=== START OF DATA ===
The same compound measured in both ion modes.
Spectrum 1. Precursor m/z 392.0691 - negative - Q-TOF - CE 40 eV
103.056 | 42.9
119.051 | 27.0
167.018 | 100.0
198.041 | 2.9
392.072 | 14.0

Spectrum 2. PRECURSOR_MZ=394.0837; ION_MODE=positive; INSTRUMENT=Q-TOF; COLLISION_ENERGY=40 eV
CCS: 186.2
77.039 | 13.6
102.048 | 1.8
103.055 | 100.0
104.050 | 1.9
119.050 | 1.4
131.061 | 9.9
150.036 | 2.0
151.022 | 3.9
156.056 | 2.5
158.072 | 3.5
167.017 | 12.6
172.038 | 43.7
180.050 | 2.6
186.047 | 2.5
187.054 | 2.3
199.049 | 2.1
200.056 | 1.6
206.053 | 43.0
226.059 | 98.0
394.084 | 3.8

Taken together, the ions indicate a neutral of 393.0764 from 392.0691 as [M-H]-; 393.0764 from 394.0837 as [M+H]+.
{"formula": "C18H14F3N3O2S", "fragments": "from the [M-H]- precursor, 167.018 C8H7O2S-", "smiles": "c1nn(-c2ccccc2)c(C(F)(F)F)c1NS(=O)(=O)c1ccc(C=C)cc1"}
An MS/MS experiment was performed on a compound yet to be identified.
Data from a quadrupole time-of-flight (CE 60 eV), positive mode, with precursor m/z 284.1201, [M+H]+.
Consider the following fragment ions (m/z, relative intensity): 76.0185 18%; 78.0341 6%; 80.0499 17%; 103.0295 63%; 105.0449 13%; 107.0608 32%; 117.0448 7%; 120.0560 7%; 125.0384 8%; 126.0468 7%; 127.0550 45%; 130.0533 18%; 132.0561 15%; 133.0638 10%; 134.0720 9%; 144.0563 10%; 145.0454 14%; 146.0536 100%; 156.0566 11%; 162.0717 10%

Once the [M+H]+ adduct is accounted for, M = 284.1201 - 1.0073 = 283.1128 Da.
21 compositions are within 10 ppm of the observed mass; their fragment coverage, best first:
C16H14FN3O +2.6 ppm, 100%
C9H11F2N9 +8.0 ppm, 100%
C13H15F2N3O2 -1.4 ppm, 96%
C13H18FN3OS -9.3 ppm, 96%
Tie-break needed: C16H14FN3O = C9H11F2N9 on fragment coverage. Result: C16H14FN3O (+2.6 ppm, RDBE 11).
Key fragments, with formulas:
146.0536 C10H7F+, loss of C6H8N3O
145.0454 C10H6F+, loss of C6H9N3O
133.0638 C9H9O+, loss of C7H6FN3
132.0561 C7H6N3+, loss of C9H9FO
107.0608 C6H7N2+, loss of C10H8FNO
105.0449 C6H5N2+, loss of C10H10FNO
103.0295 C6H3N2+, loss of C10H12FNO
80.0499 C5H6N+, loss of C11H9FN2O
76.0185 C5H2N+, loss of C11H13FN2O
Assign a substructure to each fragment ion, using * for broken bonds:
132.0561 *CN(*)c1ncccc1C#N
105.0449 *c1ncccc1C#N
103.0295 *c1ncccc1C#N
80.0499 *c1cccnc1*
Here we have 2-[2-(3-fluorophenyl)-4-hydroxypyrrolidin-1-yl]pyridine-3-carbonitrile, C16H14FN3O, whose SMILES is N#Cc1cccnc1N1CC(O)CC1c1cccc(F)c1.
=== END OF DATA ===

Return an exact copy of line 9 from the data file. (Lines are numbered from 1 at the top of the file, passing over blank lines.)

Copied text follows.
CCS: 186.2